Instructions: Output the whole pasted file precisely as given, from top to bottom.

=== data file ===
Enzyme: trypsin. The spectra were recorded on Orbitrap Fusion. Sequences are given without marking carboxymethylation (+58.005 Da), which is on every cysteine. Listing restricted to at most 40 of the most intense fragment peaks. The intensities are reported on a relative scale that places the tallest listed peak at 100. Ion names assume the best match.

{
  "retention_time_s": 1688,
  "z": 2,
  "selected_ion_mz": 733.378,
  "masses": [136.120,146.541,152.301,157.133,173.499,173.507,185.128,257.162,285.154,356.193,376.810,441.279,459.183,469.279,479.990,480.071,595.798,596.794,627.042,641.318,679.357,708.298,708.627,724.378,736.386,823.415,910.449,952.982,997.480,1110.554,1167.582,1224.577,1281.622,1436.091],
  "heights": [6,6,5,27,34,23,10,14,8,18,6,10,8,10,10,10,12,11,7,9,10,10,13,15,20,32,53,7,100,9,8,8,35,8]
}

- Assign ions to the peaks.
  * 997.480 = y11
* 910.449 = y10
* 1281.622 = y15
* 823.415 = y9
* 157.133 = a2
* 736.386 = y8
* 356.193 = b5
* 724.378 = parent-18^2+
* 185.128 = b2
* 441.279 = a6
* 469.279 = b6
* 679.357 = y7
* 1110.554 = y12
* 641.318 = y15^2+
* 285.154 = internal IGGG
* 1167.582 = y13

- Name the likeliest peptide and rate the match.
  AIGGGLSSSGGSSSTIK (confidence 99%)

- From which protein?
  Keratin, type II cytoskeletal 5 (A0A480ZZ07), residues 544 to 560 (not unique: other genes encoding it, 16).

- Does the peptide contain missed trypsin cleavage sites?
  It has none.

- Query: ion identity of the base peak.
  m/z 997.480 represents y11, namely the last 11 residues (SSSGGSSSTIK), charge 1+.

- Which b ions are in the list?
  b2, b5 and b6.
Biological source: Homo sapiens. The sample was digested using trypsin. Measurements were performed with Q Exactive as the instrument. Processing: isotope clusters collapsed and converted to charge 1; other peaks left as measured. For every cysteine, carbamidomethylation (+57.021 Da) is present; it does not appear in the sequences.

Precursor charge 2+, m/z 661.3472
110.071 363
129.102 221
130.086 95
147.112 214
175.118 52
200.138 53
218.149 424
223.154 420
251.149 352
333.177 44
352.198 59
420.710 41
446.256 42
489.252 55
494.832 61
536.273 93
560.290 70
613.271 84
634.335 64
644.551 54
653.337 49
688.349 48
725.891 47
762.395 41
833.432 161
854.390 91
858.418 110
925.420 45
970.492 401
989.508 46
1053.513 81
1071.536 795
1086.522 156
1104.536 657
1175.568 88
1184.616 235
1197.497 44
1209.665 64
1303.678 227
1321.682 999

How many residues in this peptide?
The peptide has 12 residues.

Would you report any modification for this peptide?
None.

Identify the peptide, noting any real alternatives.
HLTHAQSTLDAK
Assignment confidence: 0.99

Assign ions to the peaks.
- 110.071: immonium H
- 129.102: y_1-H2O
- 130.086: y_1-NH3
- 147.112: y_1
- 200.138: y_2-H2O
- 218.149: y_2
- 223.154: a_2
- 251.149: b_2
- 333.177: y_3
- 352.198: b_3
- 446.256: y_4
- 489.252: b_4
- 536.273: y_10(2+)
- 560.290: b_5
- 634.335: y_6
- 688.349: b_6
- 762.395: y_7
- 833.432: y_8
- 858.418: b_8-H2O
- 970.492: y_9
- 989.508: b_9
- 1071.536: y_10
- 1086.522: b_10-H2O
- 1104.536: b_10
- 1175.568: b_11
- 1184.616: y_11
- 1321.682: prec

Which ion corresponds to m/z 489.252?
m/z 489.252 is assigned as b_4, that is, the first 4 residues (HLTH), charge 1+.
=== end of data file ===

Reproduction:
Enzyme: trypsin. The spectra were recorded on Orbitrap Fusion. Sequences are given without marking carboxymethylation (+58.005 Da), which is on every cysteine. Listing restricted to at most 40 of the most intense fragment peaks. The intensities are reported on a relative scale that places the tallest listed peak at 100. Ion names assume the best match.

{
  "retention_time_s": 1688,
  "z": 2,
  "selected_ion_mz": 733.378,
  "masses": [136.120,146.541,152.301,157.133,173.499,173.507,185.128,257.162,285.154,356.193,376.810,441.279,459.183,469.279,479.990,480.071,595.798,596.794,627.042,641.318,679.357,708.298,708.627,724.378,736.386,823.415,910.449,952.982,997.480,1110.554,1167.582,1224.577,1281.622,1436.091],
  "heights": [6,6,5,27,34,23,10,14,8,18,6,10,8,10,10,10,12,11,7,9,10,10,13,15,20,32,53,7,100,9,8,8,35,8]
}

- Assign ions to the peaks.
  * 997.480 = y11
* 910.449 = y10
* 1281.622 = y15
* 823.415 = y9
* 157.133 = a2
* 736.386 = y8
* 356.193 = b5
* 724.378 = parent-18^2+
* 185.128 = b2
* 441.279 = a6
* 469.279 = b6
* 679.357 = y7
* 1110.554 = y12
* 641.318 = y15^2+
* 285.154 = internal IGGG
* 1167.582 = y13

- Name the likeliest peptide and rate the match.
  AIGGGLSSSGGSSSTIK (confidence 99%)

- From which protein?
  Keratin, type II cytoskeletal 5 (A0A480ZZ07), residues 544 to 560 (not unique: other genes encoding it, 16).

- Does the peptide contain missed trypsin cleavage sites?
  It has none.

- Query: ion identity of the base peak.
  m/z 997.480 represents y11, namely the last 11 residues (SSSGGSSSTIK), charge 1+.

- Which b ions are in the list?
  b2, b5 and b6.
Biological source: Homo sapiens. The sample was digested using trypsin. Measurements were performed with Q Exactive as the instrument. Processing: isotope clusters collapsed and converted to charge 1; other peaks left as measured. For every cysteine, carbamidomethylation (+57.021 Da) is present; it does not appear in the sequences.

Precursor charge 2+, m/z 661.3472
110.071 363
129.102 221
130.086 95
147.112 214
175.118 52
200.138 53
218.149 424
223.154 420
251.149 352
333.177 44
352.198 59
420.710 41
446.256 42
489.252 55
494.832 61
536.273 93
560.290 70
613.271 84
634.335 64
644.551 54
653.337 49
688.349 48
725.891 47
762.395 41
833.432 161
854.390 91
858.418 110
925.420 45
970.492 401
989.508 46
1053.513 81
1071.536 795
1086.522 156
1104.536 657
1175.568 88
1184.616 235
1197.497 44
1209.665 64
1303.678 227
1321.682 999

How many residues in this peptide?
The peptide has 12 residues.

Would you report any modification for this peptide?
None.

Identify the peptide, noting any real alternatives.
HLTHAQSTLDAK
Assignment confidence: 0.99

Assign ions to the peaks.
- 110.071: immonium H
- 129.102: y_1-H2O
- 130.086: y_1-NH3
- 147.112: y_1
- 200.138: y_2-H2O
- 218.149: y_2
- 223.154: a_2
- 251.149: b_2
- 333.177: y_3
- 352.198: b_3
- 446.256: y_4
- 489.252: b_4
- 536.273: y_10(2+)
- 560.290: b_5
- 634.335: y_6
- 688.349: b_6
- 762.395: y_7
- 833.432: y_8
- 858.418: b_8-H2O
- 970.492: y_9
- 989.508: b_9
- 1071.536: y_10
- 1086.522: b_10-H2O
- 1104.536: b_10
- 1175.568: b_11
- 1184.616: y_11
- 1321.682: prec

Which ion corresponds to m/z 489.252?
m/z 489.252 is assigned as b_4, that is, the first 4 residues (HLTH), charge 1+.